Depending on your favorite style and budget, you can customize the change to suit your mood, meaning you feel more confident, happier, more sparkling, and want to experiment more with colors.

“You put that into your style profile and then you automatically get that kind of clothes and colors that are sent to you, so it’s an easy way to inject that kind of mood-enhancing colors into your wardrobe.”

Inspire confidence with color by association

Of course, not everyone is comfortable wearing bright colors, especially if your middle name is monochromatic. “I feel an easy way to overcome people’s fear of color is to recognize the things you associate with specific colors,” suggests Forbes-Bell.

Dress up for joy with Stitch Fix (Stitch Fix / PA)

“If you associate pink with playfulness or yellow with optimism, as the survey found, once you recognize these positive associations with these colors, you can get over that hump of saying, ‘Oh, well, I don’t want one. [of that kind of clothing]. I don’t want to be too bright. I don’t want to be out there too much. ‘”

Indeed, digging a little deeper: “Like mine with purple, this one will give a little more encouragement and motivation to embody those feelings and a push to wear them into your daily life, rather than being bound by the confines of i blacks, beiges and grays “.

Have fun with wellness accessories

An easy way to elevate a single neutral color is with eye-catching accessories and nothing screams self-expression like on-trend jewelry or a bright tote bag. Forbes-Bell thinks it’s an easy way to get started, have more fun, and be more creative when you might be afraid to really embrace color.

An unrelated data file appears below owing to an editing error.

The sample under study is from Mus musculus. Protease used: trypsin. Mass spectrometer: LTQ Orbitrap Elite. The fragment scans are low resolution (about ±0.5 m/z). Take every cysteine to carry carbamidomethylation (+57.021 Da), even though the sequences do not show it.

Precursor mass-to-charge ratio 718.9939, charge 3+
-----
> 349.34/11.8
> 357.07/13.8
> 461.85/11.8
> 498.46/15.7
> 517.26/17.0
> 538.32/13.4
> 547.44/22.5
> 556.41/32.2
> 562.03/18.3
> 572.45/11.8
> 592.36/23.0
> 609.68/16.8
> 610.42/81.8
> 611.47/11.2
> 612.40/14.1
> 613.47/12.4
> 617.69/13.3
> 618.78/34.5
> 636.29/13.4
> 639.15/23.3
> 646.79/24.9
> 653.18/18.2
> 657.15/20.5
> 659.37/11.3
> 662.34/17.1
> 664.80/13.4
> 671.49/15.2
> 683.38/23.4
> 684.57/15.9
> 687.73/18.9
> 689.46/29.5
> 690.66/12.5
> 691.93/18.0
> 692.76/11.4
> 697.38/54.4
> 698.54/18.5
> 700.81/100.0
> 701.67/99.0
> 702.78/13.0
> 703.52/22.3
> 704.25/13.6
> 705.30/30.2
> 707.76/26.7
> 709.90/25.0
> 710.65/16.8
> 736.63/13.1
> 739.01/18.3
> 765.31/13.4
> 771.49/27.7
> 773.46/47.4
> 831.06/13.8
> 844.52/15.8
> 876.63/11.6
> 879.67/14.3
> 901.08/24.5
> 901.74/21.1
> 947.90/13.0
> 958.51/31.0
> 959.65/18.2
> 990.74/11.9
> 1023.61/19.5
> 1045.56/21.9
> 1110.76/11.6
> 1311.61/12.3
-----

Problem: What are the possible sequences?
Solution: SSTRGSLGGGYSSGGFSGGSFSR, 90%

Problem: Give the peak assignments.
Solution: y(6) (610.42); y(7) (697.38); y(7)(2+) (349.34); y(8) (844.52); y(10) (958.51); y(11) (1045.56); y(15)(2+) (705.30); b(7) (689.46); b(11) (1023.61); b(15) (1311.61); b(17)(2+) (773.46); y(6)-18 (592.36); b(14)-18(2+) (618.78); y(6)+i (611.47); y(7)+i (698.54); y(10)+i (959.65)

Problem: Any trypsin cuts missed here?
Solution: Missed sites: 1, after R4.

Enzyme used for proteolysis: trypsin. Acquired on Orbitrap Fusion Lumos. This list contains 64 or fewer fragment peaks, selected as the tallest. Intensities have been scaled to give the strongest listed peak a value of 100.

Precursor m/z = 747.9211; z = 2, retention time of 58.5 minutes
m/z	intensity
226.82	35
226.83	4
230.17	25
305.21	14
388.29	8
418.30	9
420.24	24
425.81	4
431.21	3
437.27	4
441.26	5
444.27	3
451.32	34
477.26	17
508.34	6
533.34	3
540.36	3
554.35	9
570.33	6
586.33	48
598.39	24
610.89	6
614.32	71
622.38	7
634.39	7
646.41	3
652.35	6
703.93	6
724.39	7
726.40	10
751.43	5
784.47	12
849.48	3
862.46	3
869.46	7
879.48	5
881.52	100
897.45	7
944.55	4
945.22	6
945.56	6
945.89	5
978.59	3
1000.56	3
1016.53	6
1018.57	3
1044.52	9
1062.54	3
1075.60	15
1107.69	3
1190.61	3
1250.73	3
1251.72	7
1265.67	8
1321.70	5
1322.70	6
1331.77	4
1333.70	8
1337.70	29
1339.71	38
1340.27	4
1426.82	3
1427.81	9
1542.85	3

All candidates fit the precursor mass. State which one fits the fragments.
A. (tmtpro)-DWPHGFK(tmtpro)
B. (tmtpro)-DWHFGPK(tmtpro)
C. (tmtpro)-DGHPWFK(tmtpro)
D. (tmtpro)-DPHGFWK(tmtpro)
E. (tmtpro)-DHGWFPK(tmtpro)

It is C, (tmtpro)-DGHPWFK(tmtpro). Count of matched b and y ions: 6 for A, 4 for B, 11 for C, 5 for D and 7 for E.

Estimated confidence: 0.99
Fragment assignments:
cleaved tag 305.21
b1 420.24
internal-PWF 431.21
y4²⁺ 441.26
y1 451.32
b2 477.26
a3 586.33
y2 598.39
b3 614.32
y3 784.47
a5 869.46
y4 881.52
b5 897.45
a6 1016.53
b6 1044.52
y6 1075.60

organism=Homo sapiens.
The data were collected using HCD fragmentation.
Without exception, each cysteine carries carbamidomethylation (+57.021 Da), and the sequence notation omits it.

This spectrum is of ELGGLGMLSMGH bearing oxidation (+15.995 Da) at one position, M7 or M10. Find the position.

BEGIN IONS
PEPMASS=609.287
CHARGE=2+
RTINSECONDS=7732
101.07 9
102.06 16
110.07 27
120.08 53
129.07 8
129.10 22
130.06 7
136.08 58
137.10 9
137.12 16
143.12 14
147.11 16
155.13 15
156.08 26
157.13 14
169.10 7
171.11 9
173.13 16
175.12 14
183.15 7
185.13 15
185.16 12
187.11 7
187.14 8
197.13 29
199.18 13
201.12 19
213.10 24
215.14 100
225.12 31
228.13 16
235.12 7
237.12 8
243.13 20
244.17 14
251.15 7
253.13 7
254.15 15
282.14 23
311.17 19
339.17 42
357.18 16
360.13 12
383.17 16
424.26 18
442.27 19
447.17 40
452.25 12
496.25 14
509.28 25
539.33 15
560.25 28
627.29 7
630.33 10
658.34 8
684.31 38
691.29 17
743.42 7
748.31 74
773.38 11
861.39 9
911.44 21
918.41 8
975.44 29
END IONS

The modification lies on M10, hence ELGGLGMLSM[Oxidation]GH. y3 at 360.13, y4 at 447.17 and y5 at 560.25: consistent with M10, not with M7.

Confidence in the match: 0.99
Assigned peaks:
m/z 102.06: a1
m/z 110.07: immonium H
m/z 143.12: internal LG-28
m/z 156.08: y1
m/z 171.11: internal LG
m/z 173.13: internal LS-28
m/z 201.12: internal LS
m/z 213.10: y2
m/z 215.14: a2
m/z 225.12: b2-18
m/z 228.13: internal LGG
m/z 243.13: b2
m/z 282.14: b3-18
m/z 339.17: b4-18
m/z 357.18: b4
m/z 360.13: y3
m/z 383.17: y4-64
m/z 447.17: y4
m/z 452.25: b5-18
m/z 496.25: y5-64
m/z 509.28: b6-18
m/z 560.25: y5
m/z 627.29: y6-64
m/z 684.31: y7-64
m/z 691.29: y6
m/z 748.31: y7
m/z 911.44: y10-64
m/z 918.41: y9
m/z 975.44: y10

“You know, it can really turn a minimalist outfit into something a little more unique and special for you.

“Say you don’t want to wear all red, a red bag or accessory, a touch of purple here, a touch of orange there, which can go a long way in helping you embody the positive traits you associate with those colors.”

Get the most out of work from home and experiment

“I think as much as people really embrace the comfort and psychological benefits that come with comfortable clothing, it seems to me that people are experiencing the weariness of loungewear, when you are simply mired in the same grays.

“You’re not bound by the boundaries of an office dress code, right, and I think if people recognize that you can experience such a push from novelty in general.

“So wearing something new, dressing out of the ordinary in extravagant clothes, can help you separate yourself from the kind of boring, monotonous everyday routine that many of us have fallen into while working from home.”

“Experimenting more, even if it’s a loungewear outfit, it doesn’t have to be gray, it could be pink, it could be blue, it could be something more expressive.

“I think it will help people truly experience both joy and comfort and yes, it will really help them change their daily routine by simply changing their clothes.”

As Forbes-Bell puts it: “It’s really about how you feel and using your clothes to improve your mood. And then everything that comes out of it is a bonus. “